Editorial: Pa. GOP doesn't want level playing field

York Dispatch

What do Pennsylvania’s Republican lawmakers have against fair political representation?

State Sen. Mario Scavello, R-Monroe, speaks at an "end gerrymandering in PA" rally on the Pennsylvania State Capitol steps. Tuesday, May 9, 2017. Jason Addy photo.

Plenty, from the appearance of recent maneuvers by party leaders.

For example, GOP officials are again asking the Supreme Court to strike down the state’s recently redrawn political maps.

Party leaders say the maps — first ordered, then drawn by state Supreme Court judges — unfairly favor Democrats. Of course, the maps were put in place to correct previous GOP-drawn districts, which unfairly favored Republicans.

Two wrongs don’t make a right, but there is nothing wrong with the districts now in place; they are markedly fairer than the blatantly partisan Republican doodlings.

More:‘Worst gerrymander’: GOP tilt in Pa. districts

Still, Pennsylvania Republicans are petitioning the Supreme Court to review the maps — for the third time. Talk about not taking a hint.

Meanwhile, state leaders continue to debate how Pennsylvania will draw future political maps. There too, state Republicans are moving to secure partisan advantage. The scheme: Tying a wholesale change in how state judges are elected to a pending redistricting bill.

More:Pennsylvania GOP muscles judicial election change into redistricting bill

Under a proposed amendment to the state constitution, which passed in the state Senate this month in a near party-line 31-18 vote (two Republicans joined all 16 Democrats in opposition), state appeals court judges would be elected by district, rather than statewide.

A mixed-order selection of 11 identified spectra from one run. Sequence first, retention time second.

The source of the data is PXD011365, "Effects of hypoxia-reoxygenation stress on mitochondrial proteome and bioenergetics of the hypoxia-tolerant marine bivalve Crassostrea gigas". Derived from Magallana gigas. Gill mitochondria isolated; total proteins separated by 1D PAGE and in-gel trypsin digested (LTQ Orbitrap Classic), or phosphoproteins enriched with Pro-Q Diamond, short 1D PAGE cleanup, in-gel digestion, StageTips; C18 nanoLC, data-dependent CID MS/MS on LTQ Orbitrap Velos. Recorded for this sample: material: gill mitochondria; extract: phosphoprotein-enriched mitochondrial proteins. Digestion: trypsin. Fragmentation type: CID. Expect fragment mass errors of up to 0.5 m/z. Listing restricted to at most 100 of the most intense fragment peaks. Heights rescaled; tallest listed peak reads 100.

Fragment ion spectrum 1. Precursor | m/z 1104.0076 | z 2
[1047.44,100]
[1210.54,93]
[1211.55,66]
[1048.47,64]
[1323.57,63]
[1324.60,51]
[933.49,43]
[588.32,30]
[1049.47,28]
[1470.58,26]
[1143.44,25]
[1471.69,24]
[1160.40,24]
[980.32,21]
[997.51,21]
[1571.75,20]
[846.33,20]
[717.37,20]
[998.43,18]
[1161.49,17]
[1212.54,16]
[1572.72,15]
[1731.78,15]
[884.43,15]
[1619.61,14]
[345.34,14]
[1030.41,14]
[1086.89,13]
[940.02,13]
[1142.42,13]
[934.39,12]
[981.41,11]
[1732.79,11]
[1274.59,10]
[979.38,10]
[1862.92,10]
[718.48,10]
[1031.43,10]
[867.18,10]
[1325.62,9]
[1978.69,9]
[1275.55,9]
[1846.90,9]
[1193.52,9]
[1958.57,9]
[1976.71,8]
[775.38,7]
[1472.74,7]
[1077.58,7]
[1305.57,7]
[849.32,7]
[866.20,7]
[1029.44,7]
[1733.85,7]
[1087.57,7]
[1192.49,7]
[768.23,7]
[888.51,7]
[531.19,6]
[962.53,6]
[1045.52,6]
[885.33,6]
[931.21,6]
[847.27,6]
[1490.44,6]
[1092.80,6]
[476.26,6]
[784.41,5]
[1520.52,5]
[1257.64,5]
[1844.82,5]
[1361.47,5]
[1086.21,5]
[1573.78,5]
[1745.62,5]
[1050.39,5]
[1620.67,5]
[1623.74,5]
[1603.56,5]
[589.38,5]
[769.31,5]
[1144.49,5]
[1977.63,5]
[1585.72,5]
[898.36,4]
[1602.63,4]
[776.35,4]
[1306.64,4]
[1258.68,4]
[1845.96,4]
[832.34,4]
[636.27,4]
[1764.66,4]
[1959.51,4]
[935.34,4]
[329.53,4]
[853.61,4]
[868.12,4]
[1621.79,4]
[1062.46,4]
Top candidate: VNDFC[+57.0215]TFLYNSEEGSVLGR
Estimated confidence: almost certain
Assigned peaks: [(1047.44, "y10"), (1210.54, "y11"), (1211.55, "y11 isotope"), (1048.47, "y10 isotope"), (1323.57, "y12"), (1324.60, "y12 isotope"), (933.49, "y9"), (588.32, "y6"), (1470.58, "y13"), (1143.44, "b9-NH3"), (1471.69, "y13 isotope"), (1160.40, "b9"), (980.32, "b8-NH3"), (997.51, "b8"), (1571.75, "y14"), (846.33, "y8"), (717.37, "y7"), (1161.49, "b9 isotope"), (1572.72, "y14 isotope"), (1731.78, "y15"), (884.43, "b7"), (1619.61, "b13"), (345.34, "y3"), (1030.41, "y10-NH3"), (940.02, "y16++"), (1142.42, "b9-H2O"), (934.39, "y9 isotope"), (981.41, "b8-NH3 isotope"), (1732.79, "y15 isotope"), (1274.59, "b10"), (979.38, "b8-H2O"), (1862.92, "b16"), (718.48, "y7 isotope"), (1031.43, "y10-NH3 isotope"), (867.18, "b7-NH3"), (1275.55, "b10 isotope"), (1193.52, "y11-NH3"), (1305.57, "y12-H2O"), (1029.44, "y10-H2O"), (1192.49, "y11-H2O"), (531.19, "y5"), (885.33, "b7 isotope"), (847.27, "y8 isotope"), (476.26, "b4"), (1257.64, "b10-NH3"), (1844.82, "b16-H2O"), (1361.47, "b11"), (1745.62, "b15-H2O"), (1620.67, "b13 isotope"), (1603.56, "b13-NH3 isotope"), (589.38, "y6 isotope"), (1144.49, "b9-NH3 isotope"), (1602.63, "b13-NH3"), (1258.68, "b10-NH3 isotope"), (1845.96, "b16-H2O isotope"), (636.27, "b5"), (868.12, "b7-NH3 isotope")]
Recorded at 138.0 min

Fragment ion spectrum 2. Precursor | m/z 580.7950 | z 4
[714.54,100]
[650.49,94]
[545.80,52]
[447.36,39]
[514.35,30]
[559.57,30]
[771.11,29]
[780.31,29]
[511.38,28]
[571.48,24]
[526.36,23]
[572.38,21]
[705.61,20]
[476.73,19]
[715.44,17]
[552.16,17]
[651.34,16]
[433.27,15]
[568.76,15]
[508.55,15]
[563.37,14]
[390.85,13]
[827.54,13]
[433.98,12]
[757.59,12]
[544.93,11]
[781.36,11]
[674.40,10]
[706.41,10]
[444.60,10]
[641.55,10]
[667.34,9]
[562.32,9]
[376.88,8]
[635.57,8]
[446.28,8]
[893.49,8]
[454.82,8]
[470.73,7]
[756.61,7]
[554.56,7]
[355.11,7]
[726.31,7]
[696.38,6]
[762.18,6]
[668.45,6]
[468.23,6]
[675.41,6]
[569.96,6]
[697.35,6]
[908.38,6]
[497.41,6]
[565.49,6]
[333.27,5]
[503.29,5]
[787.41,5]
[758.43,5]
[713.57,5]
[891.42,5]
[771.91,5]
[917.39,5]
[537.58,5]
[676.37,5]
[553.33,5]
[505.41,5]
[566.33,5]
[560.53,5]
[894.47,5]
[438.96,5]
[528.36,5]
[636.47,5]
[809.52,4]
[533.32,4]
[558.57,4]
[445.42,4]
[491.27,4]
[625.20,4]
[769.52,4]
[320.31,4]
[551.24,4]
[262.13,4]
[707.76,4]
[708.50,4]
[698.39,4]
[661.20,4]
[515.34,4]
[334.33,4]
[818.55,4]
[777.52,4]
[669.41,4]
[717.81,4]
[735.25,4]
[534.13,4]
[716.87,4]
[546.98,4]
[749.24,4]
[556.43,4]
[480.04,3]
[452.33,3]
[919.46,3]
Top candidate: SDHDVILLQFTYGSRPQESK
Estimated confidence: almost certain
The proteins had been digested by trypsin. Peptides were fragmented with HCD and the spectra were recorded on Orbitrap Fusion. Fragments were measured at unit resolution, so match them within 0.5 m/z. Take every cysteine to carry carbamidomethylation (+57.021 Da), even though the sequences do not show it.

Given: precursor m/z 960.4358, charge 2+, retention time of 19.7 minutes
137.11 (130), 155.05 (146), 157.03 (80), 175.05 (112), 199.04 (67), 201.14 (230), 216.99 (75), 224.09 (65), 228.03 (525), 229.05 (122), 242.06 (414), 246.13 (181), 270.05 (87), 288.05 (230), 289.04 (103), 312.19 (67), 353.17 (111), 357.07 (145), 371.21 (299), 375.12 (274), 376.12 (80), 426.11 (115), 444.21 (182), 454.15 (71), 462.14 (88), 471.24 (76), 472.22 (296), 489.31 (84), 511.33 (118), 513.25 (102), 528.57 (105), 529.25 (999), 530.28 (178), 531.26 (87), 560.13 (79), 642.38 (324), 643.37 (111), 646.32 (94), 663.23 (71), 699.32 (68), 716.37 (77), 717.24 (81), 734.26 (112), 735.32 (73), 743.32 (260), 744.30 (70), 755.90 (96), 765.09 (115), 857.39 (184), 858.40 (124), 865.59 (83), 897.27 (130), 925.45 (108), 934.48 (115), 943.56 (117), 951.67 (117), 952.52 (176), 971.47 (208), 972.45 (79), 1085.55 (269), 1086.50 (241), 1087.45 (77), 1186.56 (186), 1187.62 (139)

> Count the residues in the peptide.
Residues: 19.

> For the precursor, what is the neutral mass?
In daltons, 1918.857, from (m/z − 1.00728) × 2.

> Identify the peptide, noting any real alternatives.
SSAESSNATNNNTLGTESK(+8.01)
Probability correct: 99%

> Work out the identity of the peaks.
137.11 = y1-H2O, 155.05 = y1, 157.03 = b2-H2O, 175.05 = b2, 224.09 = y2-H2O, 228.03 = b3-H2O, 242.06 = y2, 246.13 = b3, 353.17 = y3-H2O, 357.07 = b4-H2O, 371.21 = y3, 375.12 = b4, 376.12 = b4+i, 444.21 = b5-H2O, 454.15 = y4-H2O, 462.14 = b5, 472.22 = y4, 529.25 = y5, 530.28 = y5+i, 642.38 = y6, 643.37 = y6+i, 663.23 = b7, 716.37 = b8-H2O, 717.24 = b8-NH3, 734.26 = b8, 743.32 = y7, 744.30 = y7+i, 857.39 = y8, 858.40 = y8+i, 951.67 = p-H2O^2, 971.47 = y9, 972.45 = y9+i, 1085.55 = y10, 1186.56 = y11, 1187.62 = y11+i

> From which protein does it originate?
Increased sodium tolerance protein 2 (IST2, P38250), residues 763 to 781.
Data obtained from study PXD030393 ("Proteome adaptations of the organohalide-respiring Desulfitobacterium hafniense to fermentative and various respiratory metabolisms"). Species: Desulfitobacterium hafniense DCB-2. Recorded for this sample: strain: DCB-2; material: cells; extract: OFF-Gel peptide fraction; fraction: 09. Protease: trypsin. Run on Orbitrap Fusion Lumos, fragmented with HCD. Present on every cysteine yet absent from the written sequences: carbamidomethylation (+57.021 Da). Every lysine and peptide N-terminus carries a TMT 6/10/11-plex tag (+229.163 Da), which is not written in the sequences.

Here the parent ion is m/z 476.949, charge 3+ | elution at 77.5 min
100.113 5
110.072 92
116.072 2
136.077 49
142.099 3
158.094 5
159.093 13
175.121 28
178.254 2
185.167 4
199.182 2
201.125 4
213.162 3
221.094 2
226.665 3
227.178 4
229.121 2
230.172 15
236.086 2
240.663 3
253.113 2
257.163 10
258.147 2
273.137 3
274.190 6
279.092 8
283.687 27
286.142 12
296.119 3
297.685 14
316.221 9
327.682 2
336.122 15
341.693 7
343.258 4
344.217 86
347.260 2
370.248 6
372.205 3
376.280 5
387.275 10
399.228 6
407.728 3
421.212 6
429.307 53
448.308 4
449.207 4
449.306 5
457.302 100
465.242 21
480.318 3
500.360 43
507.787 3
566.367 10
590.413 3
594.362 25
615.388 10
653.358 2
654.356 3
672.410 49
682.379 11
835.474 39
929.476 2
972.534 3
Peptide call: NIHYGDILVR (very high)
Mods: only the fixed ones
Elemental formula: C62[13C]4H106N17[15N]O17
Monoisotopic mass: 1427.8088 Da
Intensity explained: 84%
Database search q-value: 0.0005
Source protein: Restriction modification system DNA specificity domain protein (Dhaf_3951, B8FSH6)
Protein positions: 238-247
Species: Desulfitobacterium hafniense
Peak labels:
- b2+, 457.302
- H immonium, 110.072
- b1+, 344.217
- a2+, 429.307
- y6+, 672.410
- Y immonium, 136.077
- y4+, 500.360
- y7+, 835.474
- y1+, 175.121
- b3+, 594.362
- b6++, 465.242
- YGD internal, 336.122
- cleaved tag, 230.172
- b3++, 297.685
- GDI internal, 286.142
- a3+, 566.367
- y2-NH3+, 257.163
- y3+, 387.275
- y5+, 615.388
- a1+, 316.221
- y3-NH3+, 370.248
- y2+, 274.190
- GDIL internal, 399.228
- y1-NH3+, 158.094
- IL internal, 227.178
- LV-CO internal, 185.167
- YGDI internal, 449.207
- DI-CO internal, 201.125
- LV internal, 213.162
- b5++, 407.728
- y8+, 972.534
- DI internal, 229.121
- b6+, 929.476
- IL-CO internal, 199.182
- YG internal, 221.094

The state would be broken into nine Commonwealth Court districts, 15 Superior Court districts and seven Supreme Court districts. The same commission that decides new congressional and state maps would draw up the judicial maps.

More:House GOP alters a second proposal for independent redistricting commission

And as we’ve pointed out, that proposed 11-member commission — made up of four appointees from each party and three from the governor’s office — does little to provide the sorts of guarantees against party meddling that a true citizens panel would ensure.

More:Editorial: Don't settle for less on redistricting

More:York County commissioners join call for citizens redistricting commission

All of which has raised understandable concerns.

“This is going to result in one-party control of the appellate courts forever,” state Sen. Daylin Leach, D-Montgomery, told the Associated Press, calling it ironic that the redistricting bill was the vehicle to “gerrymander the courts.”

State Sen. Vincent Hughes, D-Philadelphia, told the AP the amendment was retaliation for the court-drawn congressional districts.

It’s hard not to see it that way. Recall, one of many Republicans’ first reactions to the new districts was to call for impeachment of the Democratic judges.

More:York legislators join effort to impeach Democratic state Supreme Court justices

The hypocrisy of the proposed Republican power grab would be startling were it not so characteristic. GOP leaders complain that the current statewide elections result in disproportionate representation of judges from Pittsburgh and Philadelphia — as opposed to the disproportionate representation of Republicans in Congress (a 12-6 majority) in a state where Democrats hold an enrollment advantage statewide.

Fortunately, the measure would need to pass both state houses twice before coming in front of voters for final approval. That provides time for voters to educate themselves on the proposal, push back on their representatives and, if necessary, defeat it themselves.

More:EDITORIAL: Redistricting reform needed — and now

That’s important. Between Supreme Court rulings, voter-led lawsuits against the previous maps, and court-mandated rewrites, it seems efforts to keep Republican thumbs off the scales when it comes to legislative districts need to come from outside of Harrisburg, rather than within.